i stood at the crumbling edge
funny lecture today. some government-type propaganda people came in to tell us about the digital education revolution - the only notes i took down where a bunch of acronyms that no longer make sense to me. and of course, while they were telling us all about how "Technology" was the way of the future and nothing would ever be done without it, the dvd player refused to work properly. this kind of technical difficulty, combined with the cynicism of the experienced teachers who are instructing us can only lead to a particularly jaded outlook for the whole cohort. the way the DET folks are talking sounds like no one will ever use a pen and paper again. ever. while it is blatantly obvious that heaps of schools are still labouring under ancient tech systems. the reason that none of us trust "Technology" is because it stuffs up and often seems superfluous. on the DET site, there are a bunch of laptop 'wraps' - programs (i mean 'tools') specifically designed for the netbooks that are allegedly being rolled out as we speak. i found one a few hours ago, claiming to be an interactive short story. it was just a glorified picture book on the net rather than on paper.
im still thinking this through, but so far i haven't seen anything done on the laptop that could not have been figured out without the silly 'glorified typewriters'. now, i agree that this particular epithet completely ignores the heaps of software that come installed on the netbook - onenote and the adobe suite stand out particularly - but the fact that no one is willing to spend any money on getting teachers acclimatised to the new changes makes them practically redundant. yes, kids can now talk to people on the great barrier reef, but they could have done that with a single IWB.
and then theres the troubleshooting. we are expected to use all this tech for Good, and they are attempting to teach us how to use the myriad 'tools' - but the fact is we haven't grown up mucking around on them. i have never seen, let alone used onenote, i don't know much about photoshop, audacity, IWBs, freemind, or creative commons. sure, they might be able to teach me, in one and a half years, the basics of all this software, but besides the fact that most of it will be obsolete by then, what about fixing problems? what happens when someone's system crashes, the IWB freezes, somebody BOD's? why do you think noone ever thought it a good idea to give all school-age kids a mobile phone?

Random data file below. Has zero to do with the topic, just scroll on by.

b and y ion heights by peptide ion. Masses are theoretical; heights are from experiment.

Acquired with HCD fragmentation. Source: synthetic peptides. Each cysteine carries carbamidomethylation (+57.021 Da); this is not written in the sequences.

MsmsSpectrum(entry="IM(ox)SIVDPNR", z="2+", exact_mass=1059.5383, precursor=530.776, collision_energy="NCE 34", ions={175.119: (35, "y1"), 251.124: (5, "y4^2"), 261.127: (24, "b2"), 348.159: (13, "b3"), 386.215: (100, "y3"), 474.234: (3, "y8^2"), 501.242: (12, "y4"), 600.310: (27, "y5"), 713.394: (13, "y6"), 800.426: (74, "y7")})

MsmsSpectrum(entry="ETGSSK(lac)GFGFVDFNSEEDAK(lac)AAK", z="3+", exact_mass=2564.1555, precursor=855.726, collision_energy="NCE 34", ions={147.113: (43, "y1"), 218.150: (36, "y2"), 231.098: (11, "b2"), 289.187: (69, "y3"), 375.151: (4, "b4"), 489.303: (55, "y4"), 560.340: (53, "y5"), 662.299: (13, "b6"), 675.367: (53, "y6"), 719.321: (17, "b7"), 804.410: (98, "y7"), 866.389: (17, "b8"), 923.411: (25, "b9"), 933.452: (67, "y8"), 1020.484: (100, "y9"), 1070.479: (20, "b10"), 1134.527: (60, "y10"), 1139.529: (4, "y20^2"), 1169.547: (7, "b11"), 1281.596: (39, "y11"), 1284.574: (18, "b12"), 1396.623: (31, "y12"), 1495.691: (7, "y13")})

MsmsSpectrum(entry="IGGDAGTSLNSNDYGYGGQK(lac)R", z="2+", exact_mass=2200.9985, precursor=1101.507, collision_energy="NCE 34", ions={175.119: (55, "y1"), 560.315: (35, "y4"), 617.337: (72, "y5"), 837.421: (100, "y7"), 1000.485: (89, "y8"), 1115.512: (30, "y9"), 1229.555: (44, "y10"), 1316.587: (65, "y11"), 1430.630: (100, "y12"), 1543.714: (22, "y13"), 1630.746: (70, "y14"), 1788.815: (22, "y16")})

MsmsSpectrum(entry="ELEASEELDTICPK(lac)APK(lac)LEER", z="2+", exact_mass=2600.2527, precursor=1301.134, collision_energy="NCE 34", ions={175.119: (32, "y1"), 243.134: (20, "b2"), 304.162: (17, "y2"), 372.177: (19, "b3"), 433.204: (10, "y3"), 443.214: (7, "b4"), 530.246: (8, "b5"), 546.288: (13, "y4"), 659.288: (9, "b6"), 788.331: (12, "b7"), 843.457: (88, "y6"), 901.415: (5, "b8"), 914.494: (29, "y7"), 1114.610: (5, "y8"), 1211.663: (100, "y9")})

final gripe for today (i promise). "Technology". i had a huge problem with the propaganda lady today and how she kept saying it like it was some glorious path to light. i have never seen an IWB in sydney uni at all. honestly, i have no real idea of what it is. one of my tutoring kids - a 6-yr old - would not believe me when i told him that a zebra was a real animal the other day. i kind-of don't believe in the reality of the IWB. i could point one out in a picture and tell you it's magical properties, but the same thing holds for me and dragons. actually, i probably know more about dragons. "Technology" is not a place we are going. it is not something that is invading our lives. it is not even a single entity that can do anything on its own. it is a bunch of tools that we have created. we can use them - or we can not. i realise that it is now mandated in the curriculum, and yes, if necessary i am sure i will be able to teach some kids how to use academically-related tools. they can talk to people on the other side of the globe - but they could do that with pen-pals. they can look at the NSW house of reps on a laptop wrap - or they could go there, sit in the chairs and smell the upholstery. 'technology' is a way of organising things, or a material product (wiki). it is nothing without someone steering it and feeding something into it. that is where all this money should have gone. when the netbooks are obsolete (read: in 2 years) someone, somewhere is going to realise that instead of flushing our taxes down the proverbial, we could have begun a process of teaching critical thinking around communication systems (technologies). that requires regular exposure to one computer and more focus on thinking, instead of continually producing gigabytes of stuff that simply shows which kids know how to use photoshop the best, and that will hang around on school servers until it looks silly.